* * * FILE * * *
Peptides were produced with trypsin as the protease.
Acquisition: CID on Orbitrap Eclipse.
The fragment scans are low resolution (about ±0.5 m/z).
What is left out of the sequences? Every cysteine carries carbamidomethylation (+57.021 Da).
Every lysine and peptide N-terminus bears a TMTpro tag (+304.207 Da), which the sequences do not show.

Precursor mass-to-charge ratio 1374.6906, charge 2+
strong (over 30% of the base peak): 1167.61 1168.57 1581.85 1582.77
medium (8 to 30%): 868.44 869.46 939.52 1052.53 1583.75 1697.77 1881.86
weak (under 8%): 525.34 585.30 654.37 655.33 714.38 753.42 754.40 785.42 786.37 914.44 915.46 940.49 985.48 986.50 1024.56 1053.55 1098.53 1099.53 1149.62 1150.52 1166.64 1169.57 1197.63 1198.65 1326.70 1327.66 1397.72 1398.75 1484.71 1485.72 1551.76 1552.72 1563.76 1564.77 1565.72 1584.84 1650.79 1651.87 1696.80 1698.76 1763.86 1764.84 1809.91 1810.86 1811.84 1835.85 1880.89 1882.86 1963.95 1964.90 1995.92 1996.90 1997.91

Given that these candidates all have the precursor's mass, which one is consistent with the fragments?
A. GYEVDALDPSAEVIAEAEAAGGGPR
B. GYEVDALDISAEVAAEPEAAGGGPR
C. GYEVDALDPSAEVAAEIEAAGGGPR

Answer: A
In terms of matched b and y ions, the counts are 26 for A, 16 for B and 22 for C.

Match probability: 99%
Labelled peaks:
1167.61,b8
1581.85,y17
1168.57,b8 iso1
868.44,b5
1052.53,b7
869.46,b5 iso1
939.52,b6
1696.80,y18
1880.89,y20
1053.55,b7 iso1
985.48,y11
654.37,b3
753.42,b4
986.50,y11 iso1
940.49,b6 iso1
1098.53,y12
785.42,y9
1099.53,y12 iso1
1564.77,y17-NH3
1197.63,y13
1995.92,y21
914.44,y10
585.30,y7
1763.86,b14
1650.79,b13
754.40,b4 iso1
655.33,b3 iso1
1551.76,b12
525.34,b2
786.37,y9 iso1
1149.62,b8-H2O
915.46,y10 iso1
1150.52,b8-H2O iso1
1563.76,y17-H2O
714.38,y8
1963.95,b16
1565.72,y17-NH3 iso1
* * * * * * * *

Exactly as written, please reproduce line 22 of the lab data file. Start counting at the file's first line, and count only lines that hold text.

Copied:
1052.53,b7